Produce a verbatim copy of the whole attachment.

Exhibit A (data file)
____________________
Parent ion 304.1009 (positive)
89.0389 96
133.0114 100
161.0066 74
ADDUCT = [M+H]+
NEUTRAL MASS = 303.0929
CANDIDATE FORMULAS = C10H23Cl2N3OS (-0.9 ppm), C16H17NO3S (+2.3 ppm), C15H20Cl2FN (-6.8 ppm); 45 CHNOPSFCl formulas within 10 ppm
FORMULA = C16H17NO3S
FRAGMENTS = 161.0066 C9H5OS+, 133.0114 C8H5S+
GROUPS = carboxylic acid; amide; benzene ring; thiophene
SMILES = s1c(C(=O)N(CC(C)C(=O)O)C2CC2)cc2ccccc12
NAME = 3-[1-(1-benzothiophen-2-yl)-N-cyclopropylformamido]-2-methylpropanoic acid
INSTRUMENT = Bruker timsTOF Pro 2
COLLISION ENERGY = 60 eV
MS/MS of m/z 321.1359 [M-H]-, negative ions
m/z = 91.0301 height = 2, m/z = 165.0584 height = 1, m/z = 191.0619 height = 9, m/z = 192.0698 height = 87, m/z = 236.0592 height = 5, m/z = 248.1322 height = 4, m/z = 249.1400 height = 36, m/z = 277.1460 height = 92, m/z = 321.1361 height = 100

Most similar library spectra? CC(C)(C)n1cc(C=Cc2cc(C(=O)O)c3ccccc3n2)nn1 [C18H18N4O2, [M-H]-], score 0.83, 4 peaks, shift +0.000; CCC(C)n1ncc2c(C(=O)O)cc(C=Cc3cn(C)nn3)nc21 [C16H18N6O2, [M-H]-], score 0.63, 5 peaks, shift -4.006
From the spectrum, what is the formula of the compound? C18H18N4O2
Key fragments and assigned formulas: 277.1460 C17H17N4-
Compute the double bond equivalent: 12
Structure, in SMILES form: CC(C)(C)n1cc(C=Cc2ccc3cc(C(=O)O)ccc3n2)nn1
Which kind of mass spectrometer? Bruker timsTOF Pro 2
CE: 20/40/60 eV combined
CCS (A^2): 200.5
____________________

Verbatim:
Parent ion 304.1009 (positive)
89.0389 96
133.0114 100
161.0066 74
ADDUCT = [M+H]+
NEUTRAL MASS = 303.0929
CANDIDATE FORMULAS = C10H23Cl2N3OS (-0.9 ppm), C16H17NO3S (+2.3 ppm), C15H20Cl2FN (-6.8 ppm); 45 CHNOPSFCl formulas within 10 ppm
FORMULA = C16H17NO3S
FRAGMENTS = 161.0066 C9H5OS+, 133.0114 C8H5S+
GROUPS = carboxylic acid; amide; benzene ring; thiophene
SMILES = s1c(C(=O)N(CC(C)C(=O)O)C2CC2)cc2ccccc12
NAME = 3-[1-(1-benzothiophen-2-yl)-N-cyclopropylformamido]-2-methylpropanoic acid
INSTRUMENT = Bruker timsTOF Pro 2
COLLISION ENERGY = 60 eV
MS/MS of m/z 321.1359 [M-H]-, negative ions
m/z = 91.0301 height = 2, m/z = 165.0584 height = 1, m/z = 191.0619 height = 9, m/z = 192.0698 height = 87, m/z = 236.0592 height = 5, m/z = 248.1322 height = 4, m/z = 249.1400 height = 36, m/z = 277.1460 height = 92, m/z = 321.1361 height = 100

Most similar library spectra? CC(C)(C)n1cc(C=Cc2cc(C(=O)O)c3ccccc3n2)nn1 [C18H18N4O2, [M-H]-], score 0.83, 4 peaks, shift +0.000; CCC(C)n1ncc2c(C(=O)O)cc(C=Cc3cn(C)nn3)nc21 [C16H18N6O2, [M-H]-], score 0.63, 5 peaks, shift -4.006
From the spectrum, what is the formula of the compound? C18H18N4O2
Key fragments and assigned formulas: 277.1460 C17H17N4-
Compute the double bond equivalent: 12
Structure, in SMILES form: CC(C)(C)n1cc(C=Cc2ccc3cc(C(=O)O)ccc3n2)nn1
Which kind of mass spectrometer? Bruker timsTOF Pro 2
CE: 20/40/60 eV combined
CCS (A^2): 200.5